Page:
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Being English Abroad

There are very few places or situations that English people (that is, native English speakers) can’t deal with or work around. This makes us lucky – but it also makes us lazy. The lack of necessity means that most of us don’t even think about learning another language.

English is the second most spoken language in the world but is considered to be the planet’s lingua franca and according to the New Scientist, even predicted to be the language we will one day all speak (thanks to English similects developing around the world), but that doesn’t mean we shouldn’t learn certain words in a foreign language out of respect and appreciation for others, if nothing else.

Last week, I found myself reeling as I watched chef Rick Stein eat his way around Shanghai. He was meeting people who could speak English (such as a food blogger who translated very specific, food questions), and locals who couldn’t speak English. He was invited into their kitchens, their workplaces and even their homes, yet he could not say one word. The only ‘thank you’s’ he gave were in English. In one particularly surreal scene, he was sat around a table with local fishermen, eating their fresh catch, and spoke to the camera while his lunch companions looked on like props.

I don’t know Rick Stein – maybe he can say the basics in Chinese and chose not to, or maybe he just mumbled them really quietly. But if I was going to another country, working with people who can’t speak English, discussing the culture equally as much as the food — and doing all of this on TV — I’d probably say ‘thank you’ in the relevant language. If not for the cameras, or the reminder to audiences at home that appreciating other cultures is important, then at least for the people he was interacting with, out of basic courtesy. It’s not just Stein. I recently watched John Torode (a chef I quite like) fumble his way through Malaysia.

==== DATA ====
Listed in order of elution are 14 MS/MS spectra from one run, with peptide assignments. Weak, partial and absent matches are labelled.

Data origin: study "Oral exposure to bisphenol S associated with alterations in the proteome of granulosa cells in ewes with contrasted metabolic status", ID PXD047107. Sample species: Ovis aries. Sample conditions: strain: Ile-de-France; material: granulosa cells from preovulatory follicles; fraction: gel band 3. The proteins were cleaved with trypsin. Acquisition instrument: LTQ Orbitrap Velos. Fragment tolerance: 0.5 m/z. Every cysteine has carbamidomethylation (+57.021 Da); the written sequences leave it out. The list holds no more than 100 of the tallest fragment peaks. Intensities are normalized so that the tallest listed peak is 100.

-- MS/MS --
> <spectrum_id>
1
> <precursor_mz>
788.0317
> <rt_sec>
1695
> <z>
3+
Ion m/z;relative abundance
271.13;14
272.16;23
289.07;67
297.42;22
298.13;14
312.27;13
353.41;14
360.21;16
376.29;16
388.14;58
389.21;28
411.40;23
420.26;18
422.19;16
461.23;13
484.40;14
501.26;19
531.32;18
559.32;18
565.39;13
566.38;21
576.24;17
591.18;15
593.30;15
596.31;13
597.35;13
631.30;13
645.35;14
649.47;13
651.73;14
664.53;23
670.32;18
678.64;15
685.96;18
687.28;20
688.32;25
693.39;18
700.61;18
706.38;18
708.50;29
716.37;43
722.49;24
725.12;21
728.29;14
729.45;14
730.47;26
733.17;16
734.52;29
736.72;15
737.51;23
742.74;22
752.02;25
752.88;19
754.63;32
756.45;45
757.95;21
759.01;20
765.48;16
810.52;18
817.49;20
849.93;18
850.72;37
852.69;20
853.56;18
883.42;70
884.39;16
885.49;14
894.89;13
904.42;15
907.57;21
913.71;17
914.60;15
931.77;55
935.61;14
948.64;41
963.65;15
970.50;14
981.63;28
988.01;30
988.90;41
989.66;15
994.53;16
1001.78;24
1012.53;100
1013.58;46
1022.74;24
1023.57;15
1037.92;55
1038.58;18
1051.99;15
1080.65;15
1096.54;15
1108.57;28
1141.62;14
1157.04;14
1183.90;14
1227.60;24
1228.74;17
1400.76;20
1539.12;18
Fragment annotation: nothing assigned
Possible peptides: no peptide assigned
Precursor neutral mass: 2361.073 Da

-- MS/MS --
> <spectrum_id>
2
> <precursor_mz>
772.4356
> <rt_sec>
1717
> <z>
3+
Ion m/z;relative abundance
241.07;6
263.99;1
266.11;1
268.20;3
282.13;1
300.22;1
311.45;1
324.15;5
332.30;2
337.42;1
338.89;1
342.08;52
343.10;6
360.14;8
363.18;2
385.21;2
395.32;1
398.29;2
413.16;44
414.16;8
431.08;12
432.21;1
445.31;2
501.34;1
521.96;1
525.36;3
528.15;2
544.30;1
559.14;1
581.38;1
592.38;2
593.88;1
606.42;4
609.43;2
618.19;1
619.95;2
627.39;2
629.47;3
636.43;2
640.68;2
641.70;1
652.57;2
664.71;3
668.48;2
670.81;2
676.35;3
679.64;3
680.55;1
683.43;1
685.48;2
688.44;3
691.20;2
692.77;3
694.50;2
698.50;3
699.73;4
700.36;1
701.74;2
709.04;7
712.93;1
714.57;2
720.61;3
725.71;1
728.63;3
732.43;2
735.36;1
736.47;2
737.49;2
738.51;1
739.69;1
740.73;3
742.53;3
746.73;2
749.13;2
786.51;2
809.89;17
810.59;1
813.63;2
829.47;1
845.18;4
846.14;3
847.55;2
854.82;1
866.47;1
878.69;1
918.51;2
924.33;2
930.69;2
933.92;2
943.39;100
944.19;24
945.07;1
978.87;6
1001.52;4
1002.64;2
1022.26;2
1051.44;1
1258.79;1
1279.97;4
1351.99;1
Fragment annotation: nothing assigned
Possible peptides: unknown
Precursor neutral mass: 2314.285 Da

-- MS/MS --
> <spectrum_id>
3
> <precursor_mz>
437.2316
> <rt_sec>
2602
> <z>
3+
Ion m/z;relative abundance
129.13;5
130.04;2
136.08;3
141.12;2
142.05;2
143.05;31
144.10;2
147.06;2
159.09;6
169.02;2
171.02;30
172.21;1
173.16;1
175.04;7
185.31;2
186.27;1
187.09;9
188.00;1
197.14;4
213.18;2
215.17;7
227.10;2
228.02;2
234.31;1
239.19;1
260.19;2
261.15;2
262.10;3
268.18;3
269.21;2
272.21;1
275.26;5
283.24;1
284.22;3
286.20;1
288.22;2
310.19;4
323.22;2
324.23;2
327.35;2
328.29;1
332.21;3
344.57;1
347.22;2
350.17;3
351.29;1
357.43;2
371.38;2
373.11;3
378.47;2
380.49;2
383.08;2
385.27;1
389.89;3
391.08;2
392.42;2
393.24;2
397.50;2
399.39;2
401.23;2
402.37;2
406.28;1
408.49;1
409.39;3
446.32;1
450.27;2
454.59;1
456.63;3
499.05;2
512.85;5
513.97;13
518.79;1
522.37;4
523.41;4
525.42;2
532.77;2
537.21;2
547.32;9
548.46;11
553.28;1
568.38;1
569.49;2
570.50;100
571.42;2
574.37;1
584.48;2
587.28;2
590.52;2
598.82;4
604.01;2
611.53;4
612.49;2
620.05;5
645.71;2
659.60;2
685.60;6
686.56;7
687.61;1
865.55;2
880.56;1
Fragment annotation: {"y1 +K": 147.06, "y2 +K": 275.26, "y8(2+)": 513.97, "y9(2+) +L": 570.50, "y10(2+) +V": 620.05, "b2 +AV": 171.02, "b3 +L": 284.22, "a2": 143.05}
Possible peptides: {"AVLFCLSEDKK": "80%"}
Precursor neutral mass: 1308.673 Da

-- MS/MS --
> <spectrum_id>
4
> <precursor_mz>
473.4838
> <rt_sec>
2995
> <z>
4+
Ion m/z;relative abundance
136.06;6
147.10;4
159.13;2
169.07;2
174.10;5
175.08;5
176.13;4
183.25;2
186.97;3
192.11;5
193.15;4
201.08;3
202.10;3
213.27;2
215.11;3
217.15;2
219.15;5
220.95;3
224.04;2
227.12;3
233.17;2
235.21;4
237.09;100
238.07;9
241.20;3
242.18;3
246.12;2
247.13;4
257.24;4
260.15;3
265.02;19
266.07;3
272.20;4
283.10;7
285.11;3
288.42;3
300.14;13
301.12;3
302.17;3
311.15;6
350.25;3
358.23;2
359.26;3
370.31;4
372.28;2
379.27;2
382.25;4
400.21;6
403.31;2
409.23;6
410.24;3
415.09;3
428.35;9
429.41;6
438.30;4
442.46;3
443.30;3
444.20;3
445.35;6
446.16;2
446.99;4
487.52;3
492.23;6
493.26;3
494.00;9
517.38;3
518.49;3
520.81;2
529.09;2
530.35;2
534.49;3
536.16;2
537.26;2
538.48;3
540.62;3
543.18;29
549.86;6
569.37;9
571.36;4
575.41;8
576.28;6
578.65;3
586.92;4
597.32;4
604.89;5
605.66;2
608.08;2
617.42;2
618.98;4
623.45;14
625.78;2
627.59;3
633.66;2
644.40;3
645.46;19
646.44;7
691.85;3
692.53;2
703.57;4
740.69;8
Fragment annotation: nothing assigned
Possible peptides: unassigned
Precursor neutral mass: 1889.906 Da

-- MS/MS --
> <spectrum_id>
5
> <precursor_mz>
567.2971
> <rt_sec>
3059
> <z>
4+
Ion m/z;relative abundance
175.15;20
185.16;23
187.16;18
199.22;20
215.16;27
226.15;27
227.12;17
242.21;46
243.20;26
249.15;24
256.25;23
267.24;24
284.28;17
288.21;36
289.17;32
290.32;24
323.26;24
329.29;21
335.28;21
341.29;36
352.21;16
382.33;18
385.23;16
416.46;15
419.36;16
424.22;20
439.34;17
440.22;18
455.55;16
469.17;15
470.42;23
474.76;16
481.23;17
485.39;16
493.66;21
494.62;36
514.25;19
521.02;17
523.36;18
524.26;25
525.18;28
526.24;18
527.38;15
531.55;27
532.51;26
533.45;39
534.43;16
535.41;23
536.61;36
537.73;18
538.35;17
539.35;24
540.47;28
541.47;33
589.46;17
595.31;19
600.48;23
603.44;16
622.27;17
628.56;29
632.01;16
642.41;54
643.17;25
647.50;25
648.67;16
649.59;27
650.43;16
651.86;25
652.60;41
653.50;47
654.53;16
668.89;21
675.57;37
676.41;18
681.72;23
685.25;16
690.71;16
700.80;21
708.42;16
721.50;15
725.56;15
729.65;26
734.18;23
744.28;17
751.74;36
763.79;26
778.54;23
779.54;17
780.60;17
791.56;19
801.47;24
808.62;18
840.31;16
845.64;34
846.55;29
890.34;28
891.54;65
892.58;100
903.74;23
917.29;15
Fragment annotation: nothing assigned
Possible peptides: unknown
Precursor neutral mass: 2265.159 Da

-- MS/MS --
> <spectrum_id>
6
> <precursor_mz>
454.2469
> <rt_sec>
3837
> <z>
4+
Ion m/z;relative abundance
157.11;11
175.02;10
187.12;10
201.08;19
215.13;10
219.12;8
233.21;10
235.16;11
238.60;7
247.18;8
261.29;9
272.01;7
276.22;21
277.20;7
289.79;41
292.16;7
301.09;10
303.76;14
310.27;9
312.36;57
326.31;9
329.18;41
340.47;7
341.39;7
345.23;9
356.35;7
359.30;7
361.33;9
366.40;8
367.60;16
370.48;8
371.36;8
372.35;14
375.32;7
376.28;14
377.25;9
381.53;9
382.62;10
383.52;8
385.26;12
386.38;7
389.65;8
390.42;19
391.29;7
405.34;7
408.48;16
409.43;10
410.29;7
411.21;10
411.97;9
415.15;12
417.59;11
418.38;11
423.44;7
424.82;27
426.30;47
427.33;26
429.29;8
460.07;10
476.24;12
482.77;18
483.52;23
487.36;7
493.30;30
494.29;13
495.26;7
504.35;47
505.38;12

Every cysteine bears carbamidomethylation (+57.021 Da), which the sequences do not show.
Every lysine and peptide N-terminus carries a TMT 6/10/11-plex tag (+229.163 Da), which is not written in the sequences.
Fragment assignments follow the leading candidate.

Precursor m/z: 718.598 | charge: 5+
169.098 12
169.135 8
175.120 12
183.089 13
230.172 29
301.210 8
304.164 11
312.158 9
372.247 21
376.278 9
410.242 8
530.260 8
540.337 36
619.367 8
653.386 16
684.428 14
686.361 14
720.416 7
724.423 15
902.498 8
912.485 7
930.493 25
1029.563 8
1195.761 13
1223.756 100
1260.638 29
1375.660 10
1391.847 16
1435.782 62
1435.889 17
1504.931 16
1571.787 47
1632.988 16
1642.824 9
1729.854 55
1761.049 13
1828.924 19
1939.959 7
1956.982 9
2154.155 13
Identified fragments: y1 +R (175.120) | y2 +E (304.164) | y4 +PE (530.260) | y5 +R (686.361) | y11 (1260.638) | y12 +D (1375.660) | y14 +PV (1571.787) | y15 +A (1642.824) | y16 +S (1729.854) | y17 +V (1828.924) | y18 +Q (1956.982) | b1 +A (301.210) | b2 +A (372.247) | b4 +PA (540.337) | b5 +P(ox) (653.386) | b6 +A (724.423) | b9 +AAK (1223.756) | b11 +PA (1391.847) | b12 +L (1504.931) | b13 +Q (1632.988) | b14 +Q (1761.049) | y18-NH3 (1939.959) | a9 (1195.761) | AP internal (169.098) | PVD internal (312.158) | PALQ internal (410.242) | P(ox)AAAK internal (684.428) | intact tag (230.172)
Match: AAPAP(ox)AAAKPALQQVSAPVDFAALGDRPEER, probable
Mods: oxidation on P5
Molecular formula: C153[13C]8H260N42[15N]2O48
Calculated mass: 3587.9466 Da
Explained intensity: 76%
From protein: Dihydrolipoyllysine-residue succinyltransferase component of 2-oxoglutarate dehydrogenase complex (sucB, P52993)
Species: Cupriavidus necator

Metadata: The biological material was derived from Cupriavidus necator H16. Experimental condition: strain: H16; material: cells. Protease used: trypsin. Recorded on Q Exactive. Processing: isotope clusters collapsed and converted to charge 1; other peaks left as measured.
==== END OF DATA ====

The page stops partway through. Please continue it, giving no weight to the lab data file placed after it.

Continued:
Thankfully, this isn’t the case for all of those who explore the world on our TV screens. In traveller Levison Wood’s recent account of walking the length of the Himalayas, he frequently said hello and thank you in the varying native languages, even though he was often accompanied by locals who could speak for him.

Most of us have relied on English when we’re abroad, simply because we can. On family holidays, it was the norm to use English and a part-apologetic, part-‘oh well!’ smile to get by. I figured that I was saying thanks, and that was the important thing. But when I started travelling as an adult, something changed. I realised my defiant use of English was tacitly implying that the only thing I was thankful for when I cooed ‘thank you’ to Greek shopkeepers was that I could speak English and they could — had to — understand. With every ‘hello!’ and ‘can I have this please?’, I was really saying, I don’t value your culture as much as my own.

The rudeness of what I was doing (or not doing) became painfully apparent. I felt I could no longer ‘get away with it’ without feeling terrible. The fact that I felt I had been ‘getting away with it’ in the first place made me realise that I was fully aware all along that I was doing something wrong – something we think is acceptable simply because we haven’t been thrown out of an Italian museum for using English, or tutted at by a Moroccan waiter. This is the worst kind of assumption, akin to saying it must be ok to shoplift because you’ve never been caught.

I can’t speak any other languages fluently, so this isn’t a diatribe about those who can’t converse with a Spanish bus driver or say what they’d like from the menu. But if we tried, most of us could manage hello, goodbye and thank you in a foreign language.

So this is a call for respect. We are so lucky that, for the most part, we don’t have to learn a foreign language to get somewhere in life. Let’s be kind to those who do, and respect their mother tongue.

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